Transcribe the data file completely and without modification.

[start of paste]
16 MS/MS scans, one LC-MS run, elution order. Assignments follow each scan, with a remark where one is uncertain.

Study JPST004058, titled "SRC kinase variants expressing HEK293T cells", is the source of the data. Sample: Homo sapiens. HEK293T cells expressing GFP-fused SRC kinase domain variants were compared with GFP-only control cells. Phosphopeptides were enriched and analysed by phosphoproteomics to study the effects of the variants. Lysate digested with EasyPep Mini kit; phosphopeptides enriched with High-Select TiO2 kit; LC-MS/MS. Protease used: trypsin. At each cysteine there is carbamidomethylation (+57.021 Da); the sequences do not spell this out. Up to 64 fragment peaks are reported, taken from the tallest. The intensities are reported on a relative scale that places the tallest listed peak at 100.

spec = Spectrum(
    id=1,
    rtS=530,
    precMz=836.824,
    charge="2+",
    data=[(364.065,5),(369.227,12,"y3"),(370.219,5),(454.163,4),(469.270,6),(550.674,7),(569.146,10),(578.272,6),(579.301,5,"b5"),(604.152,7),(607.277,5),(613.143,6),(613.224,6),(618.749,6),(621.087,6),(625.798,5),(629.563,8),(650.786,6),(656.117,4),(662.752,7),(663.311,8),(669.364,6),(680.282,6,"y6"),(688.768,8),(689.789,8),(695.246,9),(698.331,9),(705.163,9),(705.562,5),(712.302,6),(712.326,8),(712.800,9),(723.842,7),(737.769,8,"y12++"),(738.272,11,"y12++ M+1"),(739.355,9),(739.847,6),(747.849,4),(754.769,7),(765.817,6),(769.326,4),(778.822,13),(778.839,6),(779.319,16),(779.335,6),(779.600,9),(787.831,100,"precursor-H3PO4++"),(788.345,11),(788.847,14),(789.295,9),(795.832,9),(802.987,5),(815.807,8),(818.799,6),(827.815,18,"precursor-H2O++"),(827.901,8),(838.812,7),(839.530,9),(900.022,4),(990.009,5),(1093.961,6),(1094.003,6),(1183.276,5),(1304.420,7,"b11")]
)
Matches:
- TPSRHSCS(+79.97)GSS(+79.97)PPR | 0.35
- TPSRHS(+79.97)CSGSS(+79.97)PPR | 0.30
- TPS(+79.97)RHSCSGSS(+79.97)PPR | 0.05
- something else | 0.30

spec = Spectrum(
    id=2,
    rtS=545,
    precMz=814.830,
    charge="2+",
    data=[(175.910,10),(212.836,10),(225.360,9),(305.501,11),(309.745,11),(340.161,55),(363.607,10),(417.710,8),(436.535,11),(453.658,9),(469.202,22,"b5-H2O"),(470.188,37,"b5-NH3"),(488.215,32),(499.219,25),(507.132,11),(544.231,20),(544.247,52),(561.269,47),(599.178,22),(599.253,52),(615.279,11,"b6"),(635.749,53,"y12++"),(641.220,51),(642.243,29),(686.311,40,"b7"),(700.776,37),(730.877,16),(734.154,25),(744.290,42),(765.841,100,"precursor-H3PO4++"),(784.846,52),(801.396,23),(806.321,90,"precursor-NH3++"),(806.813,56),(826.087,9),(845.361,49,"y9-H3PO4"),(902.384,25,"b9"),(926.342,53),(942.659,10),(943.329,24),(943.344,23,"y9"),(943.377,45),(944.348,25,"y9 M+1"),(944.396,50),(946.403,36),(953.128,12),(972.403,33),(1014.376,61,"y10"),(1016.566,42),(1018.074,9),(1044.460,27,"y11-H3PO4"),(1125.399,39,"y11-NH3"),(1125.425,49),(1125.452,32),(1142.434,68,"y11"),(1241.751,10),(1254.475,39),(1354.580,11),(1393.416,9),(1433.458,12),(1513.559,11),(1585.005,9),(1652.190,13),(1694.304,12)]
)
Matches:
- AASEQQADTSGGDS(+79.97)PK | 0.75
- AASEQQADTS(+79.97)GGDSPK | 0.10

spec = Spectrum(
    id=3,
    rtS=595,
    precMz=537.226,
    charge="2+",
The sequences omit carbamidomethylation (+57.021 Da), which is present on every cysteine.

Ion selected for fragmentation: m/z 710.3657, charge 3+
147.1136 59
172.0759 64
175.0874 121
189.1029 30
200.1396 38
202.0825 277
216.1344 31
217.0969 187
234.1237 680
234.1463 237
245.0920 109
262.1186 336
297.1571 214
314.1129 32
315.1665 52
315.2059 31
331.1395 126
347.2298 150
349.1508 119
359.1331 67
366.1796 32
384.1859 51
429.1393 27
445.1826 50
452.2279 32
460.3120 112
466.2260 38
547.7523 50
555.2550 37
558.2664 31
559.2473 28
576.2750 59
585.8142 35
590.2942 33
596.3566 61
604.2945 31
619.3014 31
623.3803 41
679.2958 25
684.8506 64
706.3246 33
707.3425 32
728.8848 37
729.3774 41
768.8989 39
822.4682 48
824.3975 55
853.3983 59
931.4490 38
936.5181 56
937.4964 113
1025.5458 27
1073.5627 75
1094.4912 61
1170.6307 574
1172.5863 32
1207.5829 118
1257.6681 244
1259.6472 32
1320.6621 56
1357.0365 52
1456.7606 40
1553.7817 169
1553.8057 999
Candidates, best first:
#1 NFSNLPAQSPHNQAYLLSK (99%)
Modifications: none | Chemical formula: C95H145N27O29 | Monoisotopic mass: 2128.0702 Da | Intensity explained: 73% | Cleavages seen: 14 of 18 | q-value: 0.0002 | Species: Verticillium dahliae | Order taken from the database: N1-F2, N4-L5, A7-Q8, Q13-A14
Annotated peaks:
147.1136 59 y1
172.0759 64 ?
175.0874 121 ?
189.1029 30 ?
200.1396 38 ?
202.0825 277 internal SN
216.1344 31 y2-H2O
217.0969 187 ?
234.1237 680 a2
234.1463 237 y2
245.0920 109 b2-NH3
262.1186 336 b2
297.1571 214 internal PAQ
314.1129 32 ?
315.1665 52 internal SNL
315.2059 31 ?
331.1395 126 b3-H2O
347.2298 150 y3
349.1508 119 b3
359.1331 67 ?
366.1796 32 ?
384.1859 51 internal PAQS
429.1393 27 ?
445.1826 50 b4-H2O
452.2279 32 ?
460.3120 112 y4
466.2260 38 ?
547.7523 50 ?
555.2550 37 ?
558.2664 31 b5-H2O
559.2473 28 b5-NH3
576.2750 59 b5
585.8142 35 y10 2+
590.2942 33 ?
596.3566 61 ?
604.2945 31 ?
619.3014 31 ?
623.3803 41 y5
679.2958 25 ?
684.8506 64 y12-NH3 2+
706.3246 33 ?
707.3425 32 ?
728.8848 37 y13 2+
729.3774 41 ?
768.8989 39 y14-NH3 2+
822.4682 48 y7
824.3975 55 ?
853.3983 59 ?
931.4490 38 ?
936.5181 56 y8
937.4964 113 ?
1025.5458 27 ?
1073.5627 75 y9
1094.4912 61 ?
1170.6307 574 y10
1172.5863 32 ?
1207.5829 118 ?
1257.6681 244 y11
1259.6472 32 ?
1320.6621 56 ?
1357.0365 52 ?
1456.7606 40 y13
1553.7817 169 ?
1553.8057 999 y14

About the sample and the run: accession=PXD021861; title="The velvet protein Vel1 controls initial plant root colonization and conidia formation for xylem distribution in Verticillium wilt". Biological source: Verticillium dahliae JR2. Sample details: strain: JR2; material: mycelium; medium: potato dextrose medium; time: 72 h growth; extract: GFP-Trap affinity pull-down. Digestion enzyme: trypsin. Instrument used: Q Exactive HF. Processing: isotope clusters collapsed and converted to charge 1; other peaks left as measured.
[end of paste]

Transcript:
16 MS/MS scans, one LC-MS run, elution order. Assignments follow each scan, with a remark where one is uncertain.

Study JPST004058, titled "SRC kinase variants expressing HEK293T cells", is the source of the data. Sample: Homo sapiens. HEK293T cells expressing GFP-fused SRC kinase domain variants were compared with GFP-only control cells. Phosphopeptides were enriched and analysed by phosphoproteomics to study the effects of the variants. Lysate digested with EasyPep Mini kit; phosphopeptides enriched with High-Select TiO2 kit; LC-MS/MS. Protease used: trypsin. At each cysteine there is carbamidomethylation (+57.021 Da); the sequences do not spell this out. Up to 64 fragment peaks are reported, taken from the tallest. The intensities are reported on a relative scale that places the tallest listed peak at 100.

spec = Spectrum(
    id=1,
    rtS=530,
    precMz=836.824,
    charge="2+",
    data=[(364.065,5),(369.227,12,"y3"),(370.219,5),(454.163,4),(469.270,6),(550.674,7),(569.146,10),(578.272,6),(579.301,5,"b5"),(604.152,7),(607.277,5),(613.143,6),(613.224,6),(618.749,6),(621.087,6),(625.798,5),(629.563,8),(650.786,6),(656.117,4),(662.752,7),(663.311,8),(669.364,6),(680.282,6,"y6"),(688.768,8),(689.789,8),(695.246,9),(698.331,9),(705.163,9),(705.562,5),(712.302,6),(712.326,8),(712.800,9),(723.842,7),(737.769,8,"y12++"),(738.272,11,"y12++ M+1"),(739.355,9),(739.847,6),(747.849,4),(754.769,7),(765.817,6),(769.326,4),(778.822,13),(778.839,6),(779.319,16),(779.335,6),(779.600,9),(787.831,100,"precursor-H3PO4++"),(788.345,11),(788.847,14),(789.295,9),(795.832,9),(802.987,5),(815.807,8),(818.799,6),(827.815,18,"precursor-H2O++"),(827.901,8),(838.812,7),(839.530,9),(900.022,4),(990.009,5),(1093.961,6),(1094.003,6),(1183.276,5),(1304.420,7,"b11")]
)
Matches:
- TPSRHSCS(+79.97)GSS(+79.97)PPR | 0.35
- TPSRHS(+79.97)CSGSS(+79.97)PPR | 0.30
- TPS(+79.97)RHSCSGSS(+79.97)PPR | 0.05
- something else | 0.30

spec = Spectrum(
    id=2,
    rtS=545,
    precMz=814.830,
    charge="2+",
    data=[(175.910,10),(212.836,10),(225.360,9),(305.501,11),(309.745,11),(340.161,55),(363.607,10),(417.710,8),(436.535,11),(453.658,9),(469.202,22,"b5-H2O"),(470.188,37,"b5-NH3"),(488.215,32),(499.219,25),(507.132,11),(544.231,20),(544.247,52),(561.269,47),(599.178,22),(599.253,52),(615.279,11,"b6"),(635.749,53,"y12++"),(641.220,51),(642.243,29),(686.311,40,"b7"),(700.776,37),(730.877,16),(734.154,25),(744.290,42),(765.841,100,"precursor-H3PO4++"),(784.846,52),(801.396,23),(806.321,90,"precursor-NH3++"),(806.813,56),(826.087,9),(845.361,49,"y9-H3PO4"),(902.384,25,"b9"),(926.342,53),(942.659,10),(943.329,24),(943.344,23,"y9"),(943.377,45),(944.348,25,"y9 M+1"),(944.396,50),(946.403,36),(953.128,12),(972.403,33),(1014.376,61,"y10"),(1016.566,42),(1018.074,9),(1044.460,27,"y11-H3PO4"),(1125.399,39,"y11-NH3"),(1125.425,49),(1125.452,32),(1142.434,68,"y11"),(1241.751,10),(1254.475,39),(1354.580,11),(1393.416,9),(1433.458,12),(1513.559,11),(1585.005,9),(1652.190,13),(1694.304,12)]
)
Matches:
- AASEQQADTSGGDS(+79.97)PK | 0.75
- AASEQQADTS(+79.97)GGDSPK | 0.10

spec = Spectrum(
    id=3,
    rtS=595,
    precMz=537.226,
    charge="2+",
The sequences omit carbamidomethylation (+57.021 Da), which is present on every cysteine.

Ion selected for fragmentation: m/z 710.3657, charge 3+
147.1136 59
172.0759 64
175.0874 121
189.1029 30
200.1396 38
202.0825 277
216.1344 31
217.0969 187
234.1237 680
234.1463 237
245.0920 109
262.1186 336
297.1571 214
314.1129 32
315.1665 52
315.2059 31
331.1395 126
347.2298 150
349.1508 119
359.1331 67
366.1796 32
384.1859 51
429.1393 27
445.1826 50
452.2279 32
460.3120 112
466.2260 38
547.7523 50
555.2550 37
558.2664 31
559.2473 28
576.2750 59
585.8142 35
590.2942 33
596.3566 61
604.2945 31
619.3014 31
623.3803 41
679.2958 25
684.8506 64
706.3246 33
707.3425 32
728.8848 37
729.3774 41
768.8989 39
822.4682 48
824.3975 55
853.3983 59
931.4490 38
936.5181 56
937.4964 113
1025.5458 27
1073.5627 75
1094.4912 61
1170.6307 574
1172.5863 32
1207.5829 118
1257.6681 244
1259.6472 32
1320.6621 56
1357.0365 52
1456.7606 40
1553.7817 169
1553.8057 999
Candidates, best first:
#1 NFSNLPAQSPHNQAYLLSK (99%)
Modifications: none | Chemical formula: C95H145N27O29 | Monoisotopic mass: 2128.0702 Da | Intensity explained: 73% | Cleavages seen: 14 of 18 | q-value: 0.0002 | Species: Verticillium dahliae | Order taken from the database: N1-F2, N4-L5, A7-Q8, Q13-A14
Annotated peaks:
147.1136 59 y1
172.0759 64 ?
175.0874 121 ?
189.1029 30 ?
200.1396 38 ?
202.0825 277 internal SN
216.1344 31 y2-H2O
217.0969 187 ?
234.1237 680 a2
234.1463 237 y2
245.0920 109 b2-NH3
262.1186 336 b2
297.1571 214 internal PAQ
314.1129 32 ?
315.1665 52 internal SNL
315.2059 31 ?
331.1395 126 b3-H2O
347.2298 150 y3
349.1508 119 b3
359.1331 67 ?
366.1796 32 ?
384.1859 51 internal PAQS
429.1393 27 ?
445.1826 50 b4-H2O
452.2279 32 ?
460.3120 112 y4
466.2260 38 ?
547.7523 50 ?
555.2550 37 ?
558.2664 31 b5-H2O
559.2473 28 b5-NH3
576.2750 59 b5
585.8142 35 y10 2+
590.2942 33 ?
596.3566 61 ?
604.2945 31 ?
619.3014 31 ?
623.3803 41 y5
679.2958 25 ?
684.8506 64 y12-NH3 2+
706.3246 33 ?
707.3425 32 ?
728.8848 37 y13 2+
729.3774 41 ?
768.8989 39 y14-NH3 2+
822.4682 48 y7
824.3975 55 ?
853.3983 59 ?
931.4490 38 ?
936.5181 56 y8
937.4964 113 ?
1025.5458 27 ?
1073.5627 75 y9
1094.4912 61 ?
1170.6307 574 y10
1172.5863 32 ?
1207.5829 118 ?
1257.6681 244 y11
1259.6472 32 ?
1320.6621 56 ?
1357.0365 52 ?
1456.7606 40 y13
1553.7817 169 ?
1553.8057 999 y14

About the sample and the run: accession=PXD021861; title="The velvet protein Vel1 controls initial plant root colonization and conidia formation for xylem distribution in Verticillium wilt". Biological source: Verticillium dahliae JR2. Sample details: strain: JR2; material: mycelium; medium: potato dextrose medium; time: 72 h growth; extract: GFP-Trap affinity pull-down. Digestion enzyme: trypsin. Instrument used: Q Exactive HF. Processing: isotope clusters collapsed and converted to charge 1; other peaks left as measured.